Tuesday, April 12, 2016

Parenting Choices - Kid Sports

After a great response to our last Parenting Choices post,  Ashlen and I are sharing our differing opinions on signing kids up for sports teams.  Like so many parenting topics, there is a lot of passion when it comes to "what's right" for kids.  Ashlen and I fully embrace the 'you do what's right for you and your family' approach, and simply want to share our opinions and what led us to those opinions. 

Lauren's View:
You wouldn't know by looking at me, but I come from a very athletically involved family.  My parents met when my dad volunteered to coach a woman's fast pitch rec league.  I think it was my mom's refusal to slide so as to not end up with road rash, that sparked the love connection.  Ancient history aside (sorry mom!), we grew up going to my cousins' football and basketball games in their small town, and when I was an appropriate age, I was signed up for soccer.  As the only girl on this 6-year old co-ed team, I quickly figured out that soccer wasn't my sport.  I'm not sure my mom's insistence that I wear tights with little hearts on them under my shorts that cold spring helped much either, but I digress.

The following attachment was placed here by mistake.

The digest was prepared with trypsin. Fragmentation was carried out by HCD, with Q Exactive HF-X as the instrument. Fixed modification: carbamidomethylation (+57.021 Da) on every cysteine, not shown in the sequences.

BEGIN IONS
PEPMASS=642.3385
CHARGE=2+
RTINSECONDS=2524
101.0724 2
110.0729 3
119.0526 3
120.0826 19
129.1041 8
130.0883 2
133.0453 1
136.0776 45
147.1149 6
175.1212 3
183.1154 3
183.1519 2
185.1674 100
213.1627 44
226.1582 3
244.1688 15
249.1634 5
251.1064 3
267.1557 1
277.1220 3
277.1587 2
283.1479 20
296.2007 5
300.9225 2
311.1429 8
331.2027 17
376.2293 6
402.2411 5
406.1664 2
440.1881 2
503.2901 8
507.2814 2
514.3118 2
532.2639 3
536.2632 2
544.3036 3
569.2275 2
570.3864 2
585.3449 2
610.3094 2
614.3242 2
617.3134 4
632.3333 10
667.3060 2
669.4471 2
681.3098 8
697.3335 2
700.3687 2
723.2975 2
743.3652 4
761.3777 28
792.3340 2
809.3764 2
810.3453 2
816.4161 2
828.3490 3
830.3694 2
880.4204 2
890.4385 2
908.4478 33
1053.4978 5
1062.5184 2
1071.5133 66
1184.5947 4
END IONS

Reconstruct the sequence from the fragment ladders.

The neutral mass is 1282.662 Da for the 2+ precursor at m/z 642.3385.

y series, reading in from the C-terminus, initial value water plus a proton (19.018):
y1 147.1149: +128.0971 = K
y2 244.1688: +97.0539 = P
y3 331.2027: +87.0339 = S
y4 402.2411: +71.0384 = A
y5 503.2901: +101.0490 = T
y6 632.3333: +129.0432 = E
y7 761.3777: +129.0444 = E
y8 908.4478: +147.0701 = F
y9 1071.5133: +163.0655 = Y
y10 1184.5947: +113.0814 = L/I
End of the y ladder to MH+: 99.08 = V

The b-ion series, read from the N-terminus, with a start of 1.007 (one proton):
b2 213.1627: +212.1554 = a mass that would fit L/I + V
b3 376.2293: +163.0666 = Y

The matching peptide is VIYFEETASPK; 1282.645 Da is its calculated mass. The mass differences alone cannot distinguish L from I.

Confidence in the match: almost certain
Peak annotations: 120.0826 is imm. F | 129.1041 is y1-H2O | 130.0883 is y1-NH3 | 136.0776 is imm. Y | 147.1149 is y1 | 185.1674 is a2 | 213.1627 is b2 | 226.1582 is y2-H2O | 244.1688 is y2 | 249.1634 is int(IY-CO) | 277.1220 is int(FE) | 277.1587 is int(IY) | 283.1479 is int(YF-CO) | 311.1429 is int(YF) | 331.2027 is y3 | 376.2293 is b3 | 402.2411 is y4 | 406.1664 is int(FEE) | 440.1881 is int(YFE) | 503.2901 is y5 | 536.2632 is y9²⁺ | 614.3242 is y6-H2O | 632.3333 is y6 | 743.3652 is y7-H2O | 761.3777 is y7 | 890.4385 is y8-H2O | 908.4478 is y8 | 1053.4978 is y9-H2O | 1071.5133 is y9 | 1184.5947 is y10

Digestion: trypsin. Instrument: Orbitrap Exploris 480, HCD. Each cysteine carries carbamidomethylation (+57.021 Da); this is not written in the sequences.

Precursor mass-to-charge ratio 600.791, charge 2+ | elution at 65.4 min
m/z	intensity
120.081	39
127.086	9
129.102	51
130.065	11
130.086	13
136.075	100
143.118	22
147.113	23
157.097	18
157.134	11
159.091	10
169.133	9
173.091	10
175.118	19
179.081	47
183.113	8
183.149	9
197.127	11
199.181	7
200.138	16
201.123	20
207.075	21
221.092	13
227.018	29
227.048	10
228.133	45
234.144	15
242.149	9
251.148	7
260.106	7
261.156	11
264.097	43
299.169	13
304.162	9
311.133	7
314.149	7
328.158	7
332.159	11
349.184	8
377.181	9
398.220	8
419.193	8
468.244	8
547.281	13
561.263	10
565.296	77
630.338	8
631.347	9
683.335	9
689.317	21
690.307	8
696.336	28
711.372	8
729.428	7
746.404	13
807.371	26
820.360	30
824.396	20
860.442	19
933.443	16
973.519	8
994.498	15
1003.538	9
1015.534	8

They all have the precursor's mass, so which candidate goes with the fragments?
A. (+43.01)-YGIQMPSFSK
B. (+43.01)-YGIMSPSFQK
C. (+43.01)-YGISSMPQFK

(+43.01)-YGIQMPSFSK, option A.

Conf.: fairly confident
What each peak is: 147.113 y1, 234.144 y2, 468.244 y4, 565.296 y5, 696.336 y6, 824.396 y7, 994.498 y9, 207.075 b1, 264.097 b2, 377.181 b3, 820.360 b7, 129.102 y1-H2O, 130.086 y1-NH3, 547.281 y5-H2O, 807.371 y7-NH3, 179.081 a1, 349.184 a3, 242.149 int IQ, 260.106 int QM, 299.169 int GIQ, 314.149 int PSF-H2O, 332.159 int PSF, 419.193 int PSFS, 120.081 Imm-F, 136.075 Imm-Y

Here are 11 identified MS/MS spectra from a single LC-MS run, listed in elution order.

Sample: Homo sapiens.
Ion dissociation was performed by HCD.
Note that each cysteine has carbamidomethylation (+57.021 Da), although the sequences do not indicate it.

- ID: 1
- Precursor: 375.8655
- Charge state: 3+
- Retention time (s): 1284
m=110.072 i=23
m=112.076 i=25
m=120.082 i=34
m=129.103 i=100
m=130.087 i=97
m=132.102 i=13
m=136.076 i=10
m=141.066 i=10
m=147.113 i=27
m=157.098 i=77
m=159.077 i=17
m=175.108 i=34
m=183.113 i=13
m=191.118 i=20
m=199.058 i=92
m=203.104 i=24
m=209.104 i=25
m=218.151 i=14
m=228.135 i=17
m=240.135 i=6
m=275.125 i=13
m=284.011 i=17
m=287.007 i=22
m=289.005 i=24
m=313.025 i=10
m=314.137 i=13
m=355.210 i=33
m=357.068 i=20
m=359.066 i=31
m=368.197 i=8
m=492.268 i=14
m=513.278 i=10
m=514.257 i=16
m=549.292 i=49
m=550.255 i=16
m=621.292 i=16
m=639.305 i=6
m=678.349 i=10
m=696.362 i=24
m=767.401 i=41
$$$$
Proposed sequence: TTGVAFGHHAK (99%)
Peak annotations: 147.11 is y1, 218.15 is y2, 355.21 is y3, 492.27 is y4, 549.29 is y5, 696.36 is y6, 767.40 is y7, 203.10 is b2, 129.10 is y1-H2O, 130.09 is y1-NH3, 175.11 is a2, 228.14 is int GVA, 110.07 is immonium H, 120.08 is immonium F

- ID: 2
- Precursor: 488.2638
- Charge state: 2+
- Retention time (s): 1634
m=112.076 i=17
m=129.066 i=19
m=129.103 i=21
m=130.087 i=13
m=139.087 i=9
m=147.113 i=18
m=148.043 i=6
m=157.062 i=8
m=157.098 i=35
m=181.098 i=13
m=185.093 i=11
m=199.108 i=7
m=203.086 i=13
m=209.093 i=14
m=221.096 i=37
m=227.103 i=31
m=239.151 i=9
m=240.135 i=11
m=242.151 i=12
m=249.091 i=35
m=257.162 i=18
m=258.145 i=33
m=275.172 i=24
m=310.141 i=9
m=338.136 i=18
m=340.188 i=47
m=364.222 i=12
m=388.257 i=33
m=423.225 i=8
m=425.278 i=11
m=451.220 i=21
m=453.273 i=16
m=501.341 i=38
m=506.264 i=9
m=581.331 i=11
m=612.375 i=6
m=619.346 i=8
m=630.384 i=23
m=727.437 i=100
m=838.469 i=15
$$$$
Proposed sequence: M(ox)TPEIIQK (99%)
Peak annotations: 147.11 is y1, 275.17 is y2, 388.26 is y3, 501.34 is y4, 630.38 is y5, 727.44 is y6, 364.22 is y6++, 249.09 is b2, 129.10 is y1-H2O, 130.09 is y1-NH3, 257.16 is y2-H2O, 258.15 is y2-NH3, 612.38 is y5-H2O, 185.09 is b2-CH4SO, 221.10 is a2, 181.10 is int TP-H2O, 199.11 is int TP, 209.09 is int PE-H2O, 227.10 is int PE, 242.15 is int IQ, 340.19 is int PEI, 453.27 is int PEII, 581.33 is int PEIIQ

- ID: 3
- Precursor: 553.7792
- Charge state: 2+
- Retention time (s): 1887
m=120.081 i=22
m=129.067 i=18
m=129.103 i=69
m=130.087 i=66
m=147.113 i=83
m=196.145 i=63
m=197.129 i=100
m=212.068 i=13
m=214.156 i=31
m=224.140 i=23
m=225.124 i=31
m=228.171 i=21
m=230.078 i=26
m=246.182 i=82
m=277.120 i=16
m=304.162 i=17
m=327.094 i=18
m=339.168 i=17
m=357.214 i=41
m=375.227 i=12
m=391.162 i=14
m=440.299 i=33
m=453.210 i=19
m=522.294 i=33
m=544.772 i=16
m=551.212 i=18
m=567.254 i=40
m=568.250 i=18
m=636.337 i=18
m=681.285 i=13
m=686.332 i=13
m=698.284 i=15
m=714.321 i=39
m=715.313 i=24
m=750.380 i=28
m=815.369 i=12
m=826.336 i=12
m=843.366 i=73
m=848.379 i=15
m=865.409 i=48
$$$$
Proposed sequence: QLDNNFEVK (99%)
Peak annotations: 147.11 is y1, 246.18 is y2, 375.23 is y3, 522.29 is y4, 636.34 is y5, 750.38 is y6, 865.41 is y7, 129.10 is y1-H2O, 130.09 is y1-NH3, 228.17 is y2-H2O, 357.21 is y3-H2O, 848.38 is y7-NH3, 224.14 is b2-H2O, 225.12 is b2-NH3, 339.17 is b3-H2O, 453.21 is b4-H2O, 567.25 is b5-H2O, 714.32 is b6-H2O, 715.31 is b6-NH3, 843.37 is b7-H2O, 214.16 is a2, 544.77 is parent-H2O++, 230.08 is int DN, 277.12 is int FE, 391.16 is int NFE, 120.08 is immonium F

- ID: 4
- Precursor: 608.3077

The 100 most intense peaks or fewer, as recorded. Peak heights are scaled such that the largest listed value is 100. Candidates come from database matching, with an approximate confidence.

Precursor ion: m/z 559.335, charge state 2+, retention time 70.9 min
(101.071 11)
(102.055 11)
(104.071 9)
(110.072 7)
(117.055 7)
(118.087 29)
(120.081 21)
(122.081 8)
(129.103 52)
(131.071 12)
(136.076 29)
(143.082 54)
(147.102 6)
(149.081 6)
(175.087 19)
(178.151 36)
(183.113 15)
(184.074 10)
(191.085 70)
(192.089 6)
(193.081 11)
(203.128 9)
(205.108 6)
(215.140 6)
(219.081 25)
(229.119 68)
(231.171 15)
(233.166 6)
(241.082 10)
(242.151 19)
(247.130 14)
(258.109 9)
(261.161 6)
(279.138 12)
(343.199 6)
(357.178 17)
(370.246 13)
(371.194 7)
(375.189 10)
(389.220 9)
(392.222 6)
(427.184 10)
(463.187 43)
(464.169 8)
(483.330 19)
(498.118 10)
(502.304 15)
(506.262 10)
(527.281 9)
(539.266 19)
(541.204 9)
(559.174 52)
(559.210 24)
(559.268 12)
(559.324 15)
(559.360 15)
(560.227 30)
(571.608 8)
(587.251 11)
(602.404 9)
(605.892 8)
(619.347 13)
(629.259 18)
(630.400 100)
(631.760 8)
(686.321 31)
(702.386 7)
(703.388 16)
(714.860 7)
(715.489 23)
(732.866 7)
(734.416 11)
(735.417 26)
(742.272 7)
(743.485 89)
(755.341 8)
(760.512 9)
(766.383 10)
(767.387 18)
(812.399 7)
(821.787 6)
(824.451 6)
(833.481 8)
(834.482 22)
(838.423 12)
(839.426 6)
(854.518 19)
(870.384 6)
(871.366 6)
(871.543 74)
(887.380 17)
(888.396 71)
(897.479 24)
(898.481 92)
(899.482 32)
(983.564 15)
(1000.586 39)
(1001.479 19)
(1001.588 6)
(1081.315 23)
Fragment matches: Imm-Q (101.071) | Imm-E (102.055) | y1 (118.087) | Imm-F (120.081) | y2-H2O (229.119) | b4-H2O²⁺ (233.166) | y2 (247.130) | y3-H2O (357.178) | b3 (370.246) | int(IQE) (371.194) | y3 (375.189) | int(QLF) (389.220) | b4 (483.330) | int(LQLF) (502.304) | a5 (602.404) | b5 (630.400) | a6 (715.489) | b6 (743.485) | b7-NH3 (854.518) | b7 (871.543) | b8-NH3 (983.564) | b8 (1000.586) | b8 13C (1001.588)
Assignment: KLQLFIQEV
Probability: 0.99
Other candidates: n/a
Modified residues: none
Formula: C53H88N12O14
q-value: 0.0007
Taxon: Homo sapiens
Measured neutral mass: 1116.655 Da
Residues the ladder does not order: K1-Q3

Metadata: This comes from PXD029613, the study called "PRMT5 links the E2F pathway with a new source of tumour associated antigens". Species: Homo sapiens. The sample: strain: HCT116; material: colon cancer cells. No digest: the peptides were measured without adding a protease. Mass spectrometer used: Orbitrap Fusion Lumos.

I played softball from the ages of 7-13, stopping before entering high school.  I was an average (at best) player, but almost always had fun. My dad was almost always my coach or assistant coach, and in hindsight, I realize that was really his strength as a parent.  He might not have known our bath time routines, nor made dinner like mom "that's not how mom does it..." but he was always generous with his time when it came to sports.  Playing catch every night, encouraging me but not sugar coating his advice.  I can't think of a single game or practice that he missed, setting aside his own activities.  Every practice and game also had my mom and younger sister in the stands, cheering me on.  It was no surprise when my sister started playing at the age of four or five, and her quickly developing skills resulted in her consistently playing above her age range and in competitive traveling teams.  As a 13 year old, she was getting paid to catch for an elite pitcher's private practice.  To this day she plays in four or five rec volleyball leagues, and occasionally softball tournaments; keeping sports as a lifelong exercise activity.